Chi square is a statistical test that examines variation. It compares variation between two different populations and makes a determination of whether the variation is the same. This test helps determine the statistical significance of a relationship between an Attribute X and an Attribute Y in Y = f(X1,X2,..., Xn).
The approach used is to assume the variables (X Data and Y Data) are independent and set up the hypotheses as follows:
The output of the test is a "pvalue" indicates the likelihood of seeing a relationship. A high pvalue means there is no relationship between the X data andY data. A low p value (< .10) indicates there is a relationship. A low p value cannot be purely by random chance. If the pvalue is less than 0.10, then the null hypothesis Ho should be rejected and Ha should be accepted.
As with any statistical test, Chi Square comes with its set of "could be" and "might be" statements.
This Data Analysis Video teaches you the basic tools for understanding, summarizing, and making future predictions with your collected data. Includes MS Excel templates.
The Personnel Department wants to see if there is a link between age and whether an applicant gets hired. Both Age (old and young) and Got Hired (did or didn't) are attribute type data. A Chi^{2} test would be applicable to answer the question:
455 data points were taken and the data distributed amongst the four possible outcomes. The data can then be analyzed in a statistical package, such as Minitab. The software calculates the expected values in each box. ChiSquare compares the observed with the expected frequencies to produce a signaltonoise type ratio using :
Where O is the observed frequency and E is the expected frequency in a box.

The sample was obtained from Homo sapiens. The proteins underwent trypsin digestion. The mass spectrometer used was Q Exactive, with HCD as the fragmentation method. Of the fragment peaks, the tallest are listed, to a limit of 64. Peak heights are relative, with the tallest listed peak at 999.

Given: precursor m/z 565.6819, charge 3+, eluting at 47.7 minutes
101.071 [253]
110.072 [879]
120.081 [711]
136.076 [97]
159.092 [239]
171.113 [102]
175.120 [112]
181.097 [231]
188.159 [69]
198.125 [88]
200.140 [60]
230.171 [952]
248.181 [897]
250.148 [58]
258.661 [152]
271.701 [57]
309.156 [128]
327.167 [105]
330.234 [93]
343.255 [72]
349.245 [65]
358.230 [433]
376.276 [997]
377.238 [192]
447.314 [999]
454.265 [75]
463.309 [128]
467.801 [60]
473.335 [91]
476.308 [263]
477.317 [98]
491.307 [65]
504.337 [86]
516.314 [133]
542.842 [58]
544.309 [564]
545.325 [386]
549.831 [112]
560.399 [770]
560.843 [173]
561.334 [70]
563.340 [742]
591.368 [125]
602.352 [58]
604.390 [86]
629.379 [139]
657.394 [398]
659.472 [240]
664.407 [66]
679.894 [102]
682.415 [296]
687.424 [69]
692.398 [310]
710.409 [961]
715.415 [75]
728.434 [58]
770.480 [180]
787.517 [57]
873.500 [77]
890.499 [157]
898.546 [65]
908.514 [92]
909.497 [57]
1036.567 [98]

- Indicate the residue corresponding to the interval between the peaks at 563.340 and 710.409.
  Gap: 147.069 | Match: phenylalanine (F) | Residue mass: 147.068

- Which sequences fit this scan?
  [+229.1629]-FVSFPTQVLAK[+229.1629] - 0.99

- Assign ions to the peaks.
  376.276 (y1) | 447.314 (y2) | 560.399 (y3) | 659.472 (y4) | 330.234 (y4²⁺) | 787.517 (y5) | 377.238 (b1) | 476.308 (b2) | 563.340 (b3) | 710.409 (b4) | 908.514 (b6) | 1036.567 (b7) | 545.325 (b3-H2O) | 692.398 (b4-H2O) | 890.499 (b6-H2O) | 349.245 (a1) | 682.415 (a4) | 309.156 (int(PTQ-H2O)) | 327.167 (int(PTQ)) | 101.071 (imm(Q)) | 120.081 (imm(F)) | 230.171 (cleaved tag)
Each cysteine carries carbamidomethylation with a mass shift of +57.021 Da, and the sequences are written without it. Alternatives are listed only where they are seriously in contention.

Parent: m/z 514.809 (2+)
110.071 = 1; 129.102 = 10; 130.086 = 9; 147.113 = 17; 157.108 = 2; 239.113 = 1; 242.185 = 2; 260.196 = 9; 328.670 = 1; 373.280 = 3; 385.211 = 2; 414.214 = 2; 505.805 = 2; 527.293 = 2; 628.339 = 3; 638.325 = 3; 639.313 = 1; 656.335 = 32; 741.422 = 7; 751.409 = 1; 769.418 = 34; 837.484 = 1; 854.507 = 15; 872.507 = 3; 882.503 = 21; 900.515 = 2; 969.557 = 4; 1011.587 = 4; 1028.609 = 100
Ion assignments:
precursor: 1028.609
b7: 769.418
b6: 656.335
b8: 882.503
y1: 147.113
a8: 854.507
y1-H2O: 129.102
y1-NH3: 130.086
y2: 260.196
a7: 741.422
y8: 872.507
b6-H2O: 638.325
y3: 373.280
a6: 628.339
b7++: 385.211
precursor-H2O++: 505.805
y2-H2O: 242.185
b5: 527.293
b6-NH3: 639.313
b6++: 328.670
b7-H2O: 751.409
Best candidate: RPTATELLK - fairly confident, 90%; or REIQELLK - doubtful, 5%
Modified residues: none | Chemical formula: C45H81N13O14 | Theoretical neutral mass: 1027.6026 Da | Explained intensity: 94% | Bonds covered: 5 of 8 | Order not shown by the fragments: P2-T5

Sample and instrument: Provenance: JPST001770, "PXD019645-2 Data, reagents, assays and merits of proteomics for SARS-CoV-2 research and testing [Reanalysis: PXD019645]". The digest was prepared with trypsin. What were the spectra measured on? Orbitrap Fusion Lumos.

The software then looks up the χ2 (the sum of all the discrepancies) value in a statistical table. As a belt using the tool practically, all that is important is the output of the tool, which should be similar to that shown below. The math behind χ2 is not covered here.
This Data Analysis Video teaches you the basic tools for understanding, summarizing, and making future predictions with your collected data. Includes MS Excel templates.
Chi^{2}: Hired, Not Hired
Expected counts are printed below observed counts. Chi Square contributions are printed below expected counts
The first place to look is the pvalue, which in this case p = 0.932. In this instance, the pvalue is not low (not below 0.10). There is no relationship between Age and Hiring Practice is not significant for the sample of data taken.
Chi Square test can be applied in virtually any transactional processes where attribute data usually abounds. For example:
The roadmap to setting up and applying a Chi Square test is as follows:
The first place to look during analysis is to the pvalue. If the pvalue is higher than 0.10 then the conclusion is that the X and Y are not dependent based on the taken sample.
However, if the pvalue is low (less than 0.10) then there is reason to believe that the X and Y are dependent in some way. If everything was based on random chance, the distribution of data points within the table isn't expected
This Data Analysis Video teaches you the basic tools for understanding, summarizing, and making future predictions with your collected data. Includes MS Excel templates.
Consider the data below, which represents loan approval or rejection decisions on different days of the week. The bank clearly would like loan decisions to be independent of the processed work day.
Test analysis results for loan data (output from Minitab v14).
Looking immediately to the pvalue of 0.028 (less than 0.10), it is clear that there is a dependent relationship. Thus, the conclusion is that the null hypothesis should be rejected and the alternate "Data are dependent" should be accepted instead. In English, we conclude there is something fishy going on, because the chances of getting a loan varies by day of the week.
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